04:16 GMT28 January 2020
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    Israeli Prime Minister Benjamin Netanyahu has repeatedly throughout 2019 vowed to strike a defence agreement with the US if he is re-elected for a new term. His Likud Party, however, failed to secure enough seats in two general elections to build a new government led by Netanyahu.

    Israel doesn't need a defence pact with the US as it's already capable of dealing with any regional adversary, former IDF chief of staff Gadi Eisenkot, who held the post between 2015 and 2019, said. The former top Israeli Defence Force military opined that such alliance would only limit Tel Aviv's capabilities and would make impossible daring operations like the bombings of Iraqi and Syrian nuclear reactors in 1981 and 2007 respectively. 

    "This is not necessary, not when Israel is at its peak military capability, compared to its enemies. This is not something that is correct to advance now. What is correct to advance now is the special relationship with the US", Eisenkot said.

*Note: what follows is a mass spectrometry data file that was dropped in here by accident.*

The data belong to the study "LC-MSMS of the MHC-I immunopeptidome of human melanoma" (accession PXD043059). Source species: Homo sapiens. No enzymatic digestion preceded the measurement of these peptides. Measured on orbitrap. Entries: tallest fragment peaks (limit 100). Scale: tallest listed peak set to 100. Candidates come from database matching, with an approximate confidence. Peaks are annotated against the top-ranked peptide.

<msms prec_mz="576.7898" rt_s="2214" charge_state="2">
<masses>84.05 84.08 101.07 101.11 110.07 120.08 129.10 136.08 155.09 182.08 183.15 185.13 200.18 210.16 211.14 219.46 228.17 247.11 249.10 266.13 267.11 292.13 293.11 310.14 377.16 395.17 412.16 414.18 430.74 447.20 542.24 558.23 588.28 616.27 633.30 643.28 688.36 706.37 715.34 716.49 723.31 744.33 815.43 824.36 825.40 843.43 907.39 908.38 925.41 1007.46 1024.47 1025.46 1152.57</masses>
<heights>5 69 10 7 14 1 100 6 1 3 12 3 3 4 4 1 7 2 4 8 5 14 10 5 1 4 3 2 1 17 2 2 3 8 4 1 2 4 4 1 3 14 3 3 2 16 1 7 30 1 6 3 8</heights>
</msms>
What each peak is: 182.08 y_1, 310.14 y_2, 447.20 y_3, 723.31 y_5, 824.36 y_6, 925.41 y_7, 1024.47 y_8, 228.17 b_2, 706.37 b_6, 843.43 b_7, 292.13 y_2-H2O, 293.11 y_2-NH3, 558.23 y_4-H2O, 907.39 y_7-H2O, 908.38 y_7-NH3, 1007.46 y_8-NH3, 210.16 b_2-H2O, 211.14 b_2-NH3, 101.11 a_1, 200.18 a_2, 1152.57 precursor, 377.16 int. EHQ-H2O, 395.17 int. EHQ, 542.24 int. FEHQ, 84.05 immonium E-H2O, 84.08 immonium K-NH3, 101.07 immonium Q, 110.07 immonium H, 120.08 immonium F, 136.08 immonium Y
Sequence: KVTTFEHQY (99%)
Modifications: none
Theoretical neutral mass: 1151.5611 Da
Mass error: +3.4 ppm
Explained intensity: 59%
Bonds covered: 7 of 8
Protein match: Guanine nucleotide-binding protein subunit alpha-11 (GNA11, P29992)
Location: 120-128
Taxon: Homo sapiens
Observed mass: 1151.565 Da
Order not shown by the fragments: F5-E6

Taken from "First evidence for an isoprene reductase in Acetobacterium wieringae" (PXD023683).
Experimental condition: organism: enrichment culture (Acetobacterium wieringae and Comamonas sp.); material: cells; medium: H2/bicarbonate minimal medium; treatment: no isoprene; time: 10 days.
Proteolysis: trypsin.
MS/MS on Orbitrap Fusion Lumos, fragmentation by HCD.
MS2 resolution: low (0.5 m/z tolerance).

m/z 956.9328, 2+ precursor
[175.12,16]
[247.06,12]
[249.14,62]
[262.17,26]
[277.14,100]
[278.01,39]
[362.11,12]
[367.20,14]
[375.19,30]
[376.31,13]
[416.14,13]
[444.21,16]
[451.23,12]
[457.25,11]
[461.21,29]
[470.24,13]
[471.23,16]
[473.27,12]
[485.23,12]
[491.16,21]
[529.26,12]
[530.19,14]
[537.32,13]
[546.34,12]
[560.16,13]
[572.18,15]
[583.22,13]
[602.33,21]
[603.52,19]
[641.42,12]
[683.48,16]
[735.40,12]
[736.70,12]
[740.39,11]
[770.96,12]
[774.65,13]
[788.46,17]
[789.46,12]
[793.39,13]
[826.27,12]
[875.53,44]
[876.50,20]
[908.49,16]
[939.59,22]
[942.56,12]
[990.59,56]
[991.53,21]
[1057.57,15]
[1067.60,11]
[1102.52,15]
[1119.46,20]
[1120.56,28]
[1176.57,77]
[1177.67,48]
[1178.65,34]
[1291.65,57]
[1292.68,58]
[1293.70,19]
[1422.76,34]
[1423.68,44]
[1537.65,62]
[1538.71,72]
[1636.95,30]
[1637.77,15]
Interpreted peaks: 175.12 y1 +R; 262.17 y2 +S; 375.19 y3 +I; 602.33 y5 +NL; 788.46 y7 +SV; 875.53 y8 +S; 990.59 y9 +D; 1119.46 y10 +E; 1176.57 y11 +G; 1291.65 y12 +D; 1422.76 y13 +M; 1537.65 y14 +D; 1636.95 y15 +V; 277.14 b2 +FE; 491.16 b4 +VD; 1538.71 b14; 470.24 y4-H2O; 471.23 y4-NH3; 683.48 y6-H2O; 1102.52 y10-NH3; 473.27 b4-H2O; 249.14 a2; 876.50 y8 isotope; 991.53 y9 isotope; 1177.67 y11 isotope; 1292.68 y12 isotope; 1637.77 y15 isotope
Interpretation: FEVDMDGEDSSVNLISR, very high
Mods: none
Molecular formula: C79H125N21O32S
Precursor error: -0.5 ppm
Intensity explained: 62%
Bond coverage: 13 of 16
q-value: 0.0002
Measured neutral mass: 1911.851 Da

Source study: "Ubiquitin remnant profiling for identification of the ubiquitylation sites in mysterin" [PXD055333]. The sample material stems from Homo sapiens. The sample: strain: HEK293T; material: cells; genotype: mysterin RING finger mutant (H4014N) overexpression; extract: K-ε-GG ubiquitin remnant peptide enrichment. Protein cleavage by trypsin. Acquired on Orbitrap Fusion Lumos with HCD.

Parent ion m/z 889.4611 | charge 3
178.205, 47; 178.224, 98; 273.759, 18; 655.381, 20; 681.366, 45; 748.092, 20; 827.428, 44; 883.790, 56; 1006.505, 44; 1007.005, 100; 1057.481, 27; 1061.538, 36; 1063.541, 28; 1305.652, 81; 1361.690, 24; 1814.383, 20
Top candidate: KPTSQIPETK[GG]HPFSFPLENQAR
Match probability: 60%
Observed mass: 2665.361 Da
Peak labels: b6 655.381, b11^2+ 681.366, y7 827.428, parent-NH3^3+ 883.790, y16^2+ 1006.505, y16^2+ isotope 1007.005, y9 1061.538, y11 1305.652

The former IDF chief of staff stated that Israeli's opponents know how "strong" the Jewish state is and that it can respond to any threats on their part, but suggested that a military pact with the US might become necessary if any of these adversaries gets a nuke.

    US officials mostly kept silent regarding the initiative, which has been actively promoted by Israeli Prime Minister Benjamin Netanyahu in the lead-up to the September 2019 elections, with US President Donald Trump only confirming that talks on such an alliance indeed took place. 

    Former US secretary of defence, Ash Carter, gave his take on the topic during a speech at an event held by the Israeli Institute for National Security Studies, echoing Eisenkot's idea that the pact is unnecessary at the moment. He said that the two states could cooperate "effectively" without striking a formal treaty.

    "The US and Israel — have a clear vision of our interests and know that […] they overlap substantially. That is better than any treaty: that understanding that we need each other", Carter said.

    Still, the idea, pitched by Prime Minister Netanyahu reportedly enjoys support in his cabinet with Israel's ambassador to the US, Ron Dermer claiming that the IDF's current Chief of Staff Aviv Kohavi and National Security Adviser Meir Ben-Shabbat are favouring it.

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    nuclear weapons, US, defense, Israel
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